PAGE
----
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The name alone evokes an image of Three Wise Men crossing a vast desert as they follow a star. Frankincense, one of the gifts they carried, had been scenting Egyptian temples for thousands of years before the birth of Christ. The ancients perceived that the smoke rising from the glowing aromatic substance had an elevating and soothing effect on the mind and emotions. Such rare quality caused frankincense to be reserved for religious rites. And a tradition born in antiquity has lived on to perfume many contemporary church services.
The English name comes from Old French franc encens: franc, pure, and encens, incense. The fragrant gum resin is extracted from small trees that chiefly flourish in Somalia — the land Egyptians called Punt. Herodotus, writing in the 5th century B.C., mentions the lively trade taking place throughout the Middle East, “…the Chaldaeans alone offer something like two and a half tons of frankincense every year at the festival of Bel.” Such a treasure was destined eventually to escape sacred precincts and find its way into the secular world.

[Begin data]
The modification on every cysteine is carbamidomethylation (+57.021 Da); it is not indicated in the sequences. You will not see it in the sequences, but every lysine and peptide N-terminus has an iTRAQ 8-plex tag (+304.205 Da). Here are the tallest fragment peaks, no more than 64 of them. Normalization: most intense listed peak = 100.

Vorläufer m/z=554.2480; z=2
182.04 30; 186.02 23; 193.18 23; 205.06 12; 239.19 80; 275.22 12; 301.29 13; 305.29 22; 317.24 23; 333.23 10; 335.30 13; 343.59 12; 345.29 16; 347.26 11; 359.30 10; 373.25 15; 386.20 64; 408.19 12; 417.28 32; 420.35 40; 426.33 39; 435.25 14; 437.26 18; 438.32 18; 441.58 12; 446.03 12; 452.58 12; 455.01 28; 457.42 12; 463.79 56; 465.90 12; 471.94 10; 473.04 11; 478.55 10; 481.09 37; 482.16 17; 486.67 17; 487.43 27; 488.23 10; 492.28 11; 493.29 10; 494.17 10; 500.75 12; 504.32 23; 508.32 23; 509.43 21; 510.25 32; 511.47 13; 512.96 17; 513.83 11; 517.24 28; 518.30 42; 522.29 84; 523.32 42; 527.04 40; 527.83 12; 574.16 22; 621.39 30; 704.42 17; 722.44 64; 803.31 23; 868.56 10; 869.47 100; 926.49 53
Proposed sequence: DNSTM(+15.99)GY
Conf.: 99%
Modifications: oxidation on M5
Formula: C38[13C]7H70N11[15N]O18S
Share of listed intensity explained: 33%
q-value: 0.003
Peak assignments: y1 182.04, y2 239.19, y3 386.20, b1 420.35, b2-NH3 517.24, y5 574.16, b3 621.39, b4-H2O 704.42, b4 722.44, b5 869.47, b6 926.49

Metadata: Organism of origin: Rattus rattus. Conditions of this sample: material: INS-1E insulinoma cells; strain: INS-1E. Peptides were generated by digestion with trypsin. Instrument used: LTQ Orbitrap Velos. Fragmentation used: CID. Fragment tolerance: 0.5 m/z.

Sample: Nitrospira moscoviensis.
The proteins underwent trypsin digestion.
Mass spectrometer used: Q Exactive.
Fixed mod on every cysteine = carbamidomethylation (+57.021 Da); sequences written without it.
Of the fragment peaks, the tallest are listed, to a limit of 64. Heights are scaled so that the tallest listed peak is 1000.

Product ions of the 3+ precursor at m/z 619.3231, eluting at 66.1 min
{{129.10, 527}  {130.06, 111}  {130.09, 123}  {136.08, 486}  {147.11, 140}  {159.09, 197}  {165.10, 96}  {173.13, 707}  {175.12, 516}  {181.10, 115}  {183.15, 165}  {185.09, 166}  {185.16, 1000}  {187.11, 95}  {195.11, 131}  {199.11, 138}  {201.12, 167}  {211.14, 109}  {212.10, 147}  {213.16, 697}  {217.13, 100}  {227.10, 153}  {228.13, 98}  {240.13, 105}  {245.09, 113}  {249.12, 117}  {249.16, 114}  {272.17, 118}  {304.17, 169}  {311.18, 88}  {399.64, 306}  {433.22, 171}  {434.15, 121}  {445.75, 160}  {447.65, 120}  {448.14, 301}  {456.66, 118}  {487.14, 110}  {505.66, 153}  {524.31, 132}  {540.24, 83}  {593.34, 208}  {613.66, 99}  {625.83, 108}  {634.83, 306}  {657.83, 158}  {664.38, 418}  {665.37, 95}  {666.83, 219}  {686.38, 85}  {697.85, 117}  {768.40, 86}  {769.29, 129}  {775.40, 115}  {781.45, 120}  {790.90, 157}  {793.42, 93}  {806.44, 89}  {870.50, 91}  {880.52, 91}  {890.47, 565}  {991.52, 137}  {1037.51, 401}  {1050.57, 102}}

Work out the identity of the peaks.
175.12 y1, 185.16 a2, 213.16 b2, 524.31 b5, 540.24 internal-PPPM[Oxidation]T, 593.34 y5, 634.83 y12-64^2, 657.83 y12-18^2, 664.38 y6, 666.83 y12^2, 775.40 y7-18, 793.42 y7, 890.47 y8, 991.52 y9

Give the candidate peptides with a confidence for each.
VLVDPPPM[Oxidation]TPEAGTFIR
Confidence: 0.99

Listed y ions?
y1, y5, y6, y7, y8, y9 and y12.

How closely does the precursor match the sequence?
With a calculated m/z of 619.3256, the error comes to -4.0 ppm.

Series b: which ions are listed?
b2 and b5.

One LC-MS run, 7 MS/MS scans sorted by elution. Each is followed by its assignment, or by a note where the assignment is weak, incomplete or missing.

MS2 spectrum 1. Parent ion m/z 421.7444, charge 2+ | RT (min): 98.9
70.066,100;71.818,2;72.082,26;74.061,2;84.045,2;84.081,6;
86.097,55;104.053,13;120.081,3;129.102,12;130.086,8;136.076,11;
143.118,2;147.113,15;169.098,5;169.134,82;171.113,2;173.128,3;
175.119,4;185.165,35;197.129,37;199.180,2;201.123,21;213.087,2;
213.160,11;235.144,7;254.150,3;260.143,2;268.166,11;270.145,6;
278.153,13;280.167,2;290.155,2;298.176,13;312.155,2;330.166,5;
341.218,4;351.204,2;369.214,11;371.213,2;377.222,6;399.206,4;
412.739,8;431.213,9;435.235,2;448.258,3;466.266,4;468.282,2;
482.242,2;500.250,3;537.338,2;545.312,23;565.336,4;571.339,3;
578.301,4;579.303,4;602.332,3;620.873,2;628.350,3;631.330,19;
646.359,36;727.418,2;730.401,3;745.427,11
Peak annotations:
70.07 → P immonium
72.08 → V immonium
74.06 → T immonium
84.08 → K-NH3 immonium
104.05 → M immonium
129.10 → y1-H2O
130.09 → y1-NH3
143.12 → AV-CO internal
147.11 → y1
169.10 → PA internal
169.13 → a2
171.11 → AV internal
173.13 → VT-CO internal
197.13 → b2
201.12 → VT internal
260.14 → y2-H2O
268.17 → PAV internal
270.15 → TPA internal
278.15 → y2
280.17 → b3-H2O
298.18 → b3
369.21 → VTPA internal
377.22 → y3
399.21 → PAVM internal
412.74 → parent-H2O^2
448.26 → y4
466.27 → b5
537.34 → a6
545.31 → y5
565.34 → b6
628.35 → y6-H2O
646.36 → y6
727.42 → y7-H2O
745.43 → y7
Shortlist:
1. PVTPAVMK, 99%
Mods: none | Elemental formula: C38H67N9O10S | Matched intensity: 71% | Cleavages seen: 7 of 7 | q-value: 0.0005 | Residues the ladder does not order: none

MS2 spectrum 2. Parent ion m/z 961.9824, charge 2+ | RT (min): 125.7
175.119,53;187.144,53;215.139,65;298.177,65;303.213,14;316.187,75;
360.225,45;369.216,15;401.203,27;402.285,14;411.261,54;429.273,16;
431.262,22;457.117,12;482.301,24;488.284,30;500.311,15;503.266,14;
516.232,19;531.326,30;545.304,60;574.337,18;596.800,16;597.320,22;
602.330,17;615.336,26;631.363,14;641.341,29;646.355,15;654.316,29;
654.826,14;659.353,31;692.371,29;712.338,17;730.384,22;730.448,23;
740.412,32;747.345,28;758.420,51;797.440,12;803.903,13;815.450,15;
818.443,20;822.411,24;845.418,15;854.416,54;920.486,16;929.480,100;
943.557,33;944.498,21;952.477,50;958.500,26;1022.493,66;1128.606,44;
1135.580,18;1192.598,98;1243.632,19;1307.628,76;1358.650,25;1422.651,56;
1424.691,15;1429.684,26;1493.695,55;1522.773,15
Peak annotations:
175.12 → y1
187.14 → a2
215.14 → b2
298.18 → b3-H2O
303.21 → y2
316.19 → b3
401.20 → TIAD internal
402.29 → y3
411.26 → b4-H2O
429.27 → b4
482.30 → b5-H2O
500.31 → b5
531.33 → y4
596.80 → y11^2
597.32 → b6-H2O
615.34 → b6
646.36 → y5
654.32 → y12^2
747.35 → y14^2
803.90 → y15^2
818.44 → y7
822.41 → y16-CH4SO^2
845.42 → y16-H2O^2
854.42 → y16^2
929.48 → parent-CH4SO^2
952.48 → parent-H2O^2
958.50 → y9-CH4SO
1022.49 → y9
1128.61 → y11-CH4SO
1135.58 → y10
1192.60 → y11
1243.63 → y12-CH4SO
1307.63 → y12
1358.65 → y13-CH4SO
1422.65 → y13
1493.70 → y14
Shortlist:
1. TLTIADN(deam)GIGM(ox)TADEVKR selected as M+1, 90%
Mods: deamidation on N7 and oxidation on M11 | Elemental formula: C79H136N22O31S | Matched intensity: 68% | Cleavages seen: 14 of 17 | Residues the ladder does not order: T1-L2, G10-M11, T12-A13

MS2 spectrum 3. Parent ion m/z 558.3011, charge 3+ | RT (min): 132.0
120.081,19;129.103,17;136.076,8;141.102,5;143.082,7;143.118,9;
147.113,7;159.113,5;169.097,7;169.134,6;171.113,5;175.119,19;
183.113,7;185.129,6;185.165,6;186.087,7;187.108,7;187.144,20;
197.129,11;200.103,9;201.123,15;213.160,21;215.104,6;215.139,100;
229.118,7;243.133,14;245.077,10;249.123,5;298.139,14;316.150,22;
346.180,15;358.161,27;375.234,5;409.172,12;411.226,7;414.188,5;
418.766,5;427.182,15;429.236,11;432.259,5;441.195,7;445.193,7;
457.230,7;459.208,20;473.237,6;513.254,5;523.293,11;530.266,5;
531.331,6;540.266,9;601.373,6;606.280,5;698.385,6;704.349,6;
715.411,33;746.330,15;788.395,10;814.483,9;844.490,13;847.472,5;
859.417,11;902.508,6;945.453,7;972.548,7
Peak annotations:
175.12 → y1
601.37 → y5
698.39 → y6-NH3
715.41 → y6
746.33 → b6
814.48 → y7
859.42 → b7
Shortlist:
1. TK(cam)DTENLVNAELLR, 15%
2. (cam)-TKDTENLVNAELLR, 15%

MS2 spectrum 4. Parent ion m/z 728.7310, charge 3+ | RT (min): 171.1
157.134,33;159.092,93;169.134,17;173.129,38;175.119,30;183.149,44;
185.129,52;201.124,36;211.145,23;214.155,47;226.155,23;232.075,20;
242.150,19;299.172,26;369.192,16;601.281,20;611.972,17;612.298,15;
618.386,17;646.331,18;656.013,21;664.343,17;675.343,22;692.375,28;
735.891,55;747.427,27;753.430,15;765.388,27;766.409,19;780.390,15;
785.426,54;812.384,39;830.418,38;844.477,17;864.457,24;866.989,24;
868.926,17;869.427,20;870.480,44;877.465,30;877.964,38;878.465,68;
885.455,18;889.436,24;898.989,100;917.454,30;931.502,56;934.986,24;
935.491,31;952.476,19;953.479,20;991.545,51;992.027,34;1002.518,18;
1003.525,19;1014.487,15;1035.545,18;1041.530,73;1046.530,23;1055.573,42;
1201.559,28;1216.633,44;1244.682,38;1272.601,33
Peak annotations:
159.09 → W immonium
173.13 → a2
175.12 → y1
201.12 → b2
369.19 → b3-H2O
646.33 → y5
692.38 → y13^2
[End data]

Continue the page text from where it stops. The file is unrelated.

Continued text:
Frankincense resin burned on a charcoal block remains the traditional way to fume an atmosphere. Luckily, aromatherapy’s rise in popularity has made the scent widely available in the form of essential oil. Robert B. Tisserand’s The Art of Aromatherapy, a standard reference guide, recommends the smell of frankincense to alleviate depression, melancholy, confusion, indecision and the dwelling on unpleasant past events. Essential oil is too strong to apply directly to the skin, but may be enjoyed in a variety of ways. A tiny amount achieves an exquisite result: half a teaspoon to a cup of sweet almond oil for a scented massage and a scattering of seven drops to perfume a warm bath. Sprinkle a few drops in a small bowl of hot water to inhale or pour a similar mixture into a plant mister to diffuse the air.
The strange elusive odor of frankincense engages the mind in a subtle manner; it erases doubts that cloud the present and gives hope for the future.